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Anxiety Videos – Anxiety Schmanxiety

TJ DeSalvo
Everyone with anxiety certainly has some things they have or do to keep their anxiety under control. Inevitably, some of them will strike outsiders as odd or different, but if they help, I say more power to them.
Tanya J. Peterson, MS, NCC
Can gratitude really help anxiety? Surprisingly, it can. Gratitude is a concept involving appreciation and a sense of thankfulness for what is good in our lives. Anxiety is an experience involving a great deal of unwelcome thoughts, emotions, physical sensations, and behaviors. Anxiety can be all-encompassing, rob us of a sense of wellbeing, centeredness, and joy, or even keep us locked out of the life we'd like to live. Here's a look at what gratitude is and how it helps anxiety by shifting thoughts and feelings away from anxiety and replacing them with appreciation and action.
TJ DeSalvo
As of now, I’m living about a block and a half away from a large lake and I'm finding the water to be calming. One of my favorite new pastimes has been to walk along the beach and listen to the waves.
Tanya J. Peterson, MS, NCC
Self-care is highly recommended for managing and treating anxiety. Practicing self-care can, indeed, be very effective, allowing us to step away from stress and other anxiety-provoking situations to give ourselves a much-need break. Stepping away from the rush of daily life to reset can shift anxious thoughts and settle roiling emotions, allowing us to revitalize both physically and mentally--in theory, anyway. In practice, for many people with anxiety, engaging in self-care activities can actually cause more anxiety. What happens then?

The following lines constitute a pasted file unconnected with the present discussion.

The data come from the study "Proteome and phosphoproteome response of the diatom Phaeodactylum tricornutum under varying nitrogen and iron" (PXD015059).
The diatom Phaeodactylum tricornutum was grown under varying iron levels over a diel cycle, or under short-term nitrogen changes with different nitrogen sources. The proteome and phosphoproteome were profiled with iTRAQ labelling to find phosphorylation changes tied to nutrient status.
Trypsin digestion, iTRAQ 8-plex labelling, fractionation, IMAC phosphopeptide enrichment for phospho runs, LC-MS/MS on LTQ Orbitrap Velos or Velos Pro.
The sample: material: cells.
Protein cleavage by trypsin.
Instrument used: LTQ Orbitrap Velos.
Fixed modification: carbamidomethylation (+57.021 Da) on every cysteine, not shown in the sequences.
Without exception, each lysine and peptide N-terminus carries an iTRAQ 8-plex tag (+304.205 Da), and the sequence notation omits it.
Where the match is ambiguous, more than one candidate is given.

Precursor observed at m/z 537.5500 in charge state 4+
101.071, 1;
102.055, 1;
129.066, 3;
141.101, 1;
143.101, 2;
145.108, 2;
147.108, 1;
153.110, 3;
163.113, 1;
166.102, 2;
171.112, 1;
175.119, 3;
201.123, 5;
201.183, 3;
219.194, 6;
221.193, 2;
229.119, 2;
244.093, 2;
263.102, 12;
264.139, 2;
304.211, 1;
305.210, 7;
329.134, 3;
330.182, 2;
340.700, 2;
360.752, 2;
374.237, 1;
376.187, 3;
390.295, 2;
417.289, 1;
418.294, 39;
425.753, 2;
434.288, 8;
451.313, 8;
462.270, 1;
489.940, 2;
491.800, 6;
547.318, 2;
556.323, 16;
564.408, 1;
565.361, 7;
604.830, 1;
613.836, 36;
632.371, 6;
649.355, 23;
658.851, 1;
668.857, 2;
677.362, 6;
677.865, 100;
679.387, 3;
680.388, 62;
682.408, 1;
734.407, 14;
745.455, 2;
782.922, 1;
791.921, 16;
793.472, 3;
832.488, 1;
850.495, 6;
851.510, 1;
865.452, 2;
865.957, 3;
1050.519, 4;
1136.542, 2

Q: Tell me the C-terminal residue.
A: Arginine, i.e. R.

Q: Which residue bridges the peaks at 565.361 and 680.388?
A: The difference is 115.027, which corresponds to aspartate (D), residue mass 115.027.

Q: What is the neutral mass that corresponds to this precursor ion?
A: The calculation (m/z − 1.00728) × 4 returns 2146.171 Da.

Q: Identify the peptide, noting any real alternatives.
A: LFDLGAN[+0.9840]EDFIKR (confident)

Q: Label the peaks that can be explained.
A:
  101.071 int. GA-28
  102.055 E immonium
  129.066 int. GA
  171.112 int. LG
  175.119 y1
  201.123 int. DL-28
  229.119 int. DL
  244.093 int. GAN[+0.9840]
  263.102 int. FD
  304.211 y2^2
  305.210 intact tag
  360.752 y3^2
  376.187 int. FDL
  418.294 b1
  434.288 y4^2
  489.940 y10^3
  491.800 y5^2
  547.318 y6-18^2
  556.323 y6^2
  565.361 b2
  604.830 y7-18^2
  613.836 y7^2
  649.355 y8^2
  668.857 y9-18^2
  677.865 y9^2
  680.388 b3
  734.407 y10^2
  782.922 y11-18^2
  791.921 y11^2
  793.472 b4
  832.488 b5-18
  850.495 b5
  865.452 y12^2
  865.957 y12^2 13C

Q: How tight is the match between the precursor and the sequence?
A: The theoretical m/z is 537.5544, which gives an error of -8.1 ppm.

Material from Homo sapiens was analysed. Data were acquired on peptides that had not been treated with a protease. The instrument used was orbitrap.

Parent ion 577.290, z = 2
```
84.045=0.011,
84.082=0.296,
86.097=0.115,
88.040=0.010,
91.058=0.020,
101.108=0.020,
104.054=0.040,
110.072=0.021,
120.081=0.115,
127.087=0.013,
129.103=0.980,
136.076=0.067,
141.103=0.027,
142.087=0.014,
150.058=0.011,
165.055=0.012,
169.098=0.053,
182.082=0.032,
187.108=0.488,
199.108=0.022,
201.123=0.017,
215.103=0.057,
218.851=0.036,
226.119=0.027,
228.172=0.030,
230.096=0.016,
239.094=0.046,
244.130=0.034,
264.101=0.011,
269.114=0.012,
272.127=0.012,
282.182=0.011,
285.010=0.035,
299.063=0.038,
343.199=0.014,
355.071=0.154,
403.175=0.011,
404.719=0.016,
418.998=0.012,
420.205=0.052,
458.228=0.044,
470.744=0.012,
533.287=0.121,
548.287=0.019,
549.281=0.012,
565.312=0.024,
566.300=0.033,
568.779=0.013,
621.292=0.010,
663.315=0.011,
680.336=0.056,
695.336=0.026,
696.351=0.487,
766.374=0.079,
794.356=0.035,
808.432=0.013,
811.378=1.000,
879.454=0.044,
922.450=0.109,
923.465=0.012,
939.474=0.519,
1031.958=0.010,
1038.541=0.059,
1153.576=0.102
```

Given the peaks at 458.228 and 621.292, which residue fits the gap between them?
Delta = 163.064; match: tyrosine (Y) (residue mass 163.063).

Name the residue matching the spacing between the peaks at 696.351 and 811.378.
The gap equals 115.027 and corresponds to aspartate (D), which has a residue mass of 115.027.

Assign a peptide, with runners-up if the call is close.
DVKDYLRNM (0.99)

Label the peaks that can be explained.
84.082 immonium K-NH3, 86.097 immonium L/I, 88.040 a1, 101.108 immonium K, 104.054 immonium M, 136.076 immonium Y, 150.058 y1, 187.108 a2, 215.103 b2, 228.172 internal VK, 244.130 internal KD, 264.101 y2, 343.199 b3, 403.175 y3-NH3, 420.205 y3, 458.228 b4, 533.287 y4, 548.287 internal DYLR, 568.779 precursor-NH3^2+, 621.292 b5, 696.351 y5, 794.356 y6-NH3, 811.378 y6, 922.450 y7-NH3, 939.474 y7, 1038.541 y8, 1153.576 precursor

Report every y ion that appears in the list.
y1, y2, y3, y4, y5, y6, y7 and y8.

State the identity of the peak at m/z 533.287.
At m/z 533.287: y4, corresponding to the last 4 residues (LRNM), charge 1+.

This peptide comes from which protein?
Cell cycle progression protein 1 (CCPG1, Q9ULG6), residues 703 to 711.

TJ DeSalvo
As of late, I’ve been dealing with more personal anxieties than is normal. For that reason, I’ve cut down on activities that I enjoy, like reading, because at the moment, they’re too psychically taxing. One thing I haven’t cut down on, however, is music.
Tanya J. Peterson, MS, NCC
If you live with anxiety, chances are you look for problems. Don't get me wrong. You're most definitely not doing it on purpose. All humans have a built-in negativity bias that causes us to be on alert for danger so we can take action to protect ourselves. Anxiety, in its misguided attempt to keep us safe, usurps that negativity bias and magnifies it, causing us to operate under the assumption that there are problems everywhere.
Tanya J. Peterson, MS, NCC
Does the thought of going to the dentist or having dental procedures done cause your anxiety to skyrocket? If so, you're not alone. A whopping 50-80 percent of American adults report having some degree of anxiety about going to the dentist, and a study published in 2017 indicated that 19 percent of people showed moderate to severe dental anxiety and almost seven percent indicated a high degree of such anxiety.
TJ DeSalvo
I’ve talked in previous blogs about empathy, and how it’s essential for anyone with anxiety. Or any other mental illness. Or any other member of the human race.
TJ DeSalvo
Near where I live, there are a couple of little boxes where people can leave books they wish to donate, as well as take any books they may find interesting. Over the past few weeks, I’ve given away quite a number of books to these boxes, and in the process, I’ve felt a great sense of relief and catharsis.
Tanya J. Peterson, MS, NCC
Nighttime anxiety can make it hard to fall asleep and stay asleep. Somehow, anxiety can seem even louder during the night than it does during the day; perhaps because the world is quiet and you are trying to get some much-needed sleep. Nighttime worry is exhausting and can make you feel tired but wired the next day. It's natural to toss and turn, tangling with anxious thoughts and feelings, but doing so simply fuels them and makes them even more intrusive and obnoxious. Read on for a tip on how to handle nighttime anxiety and worrying at night.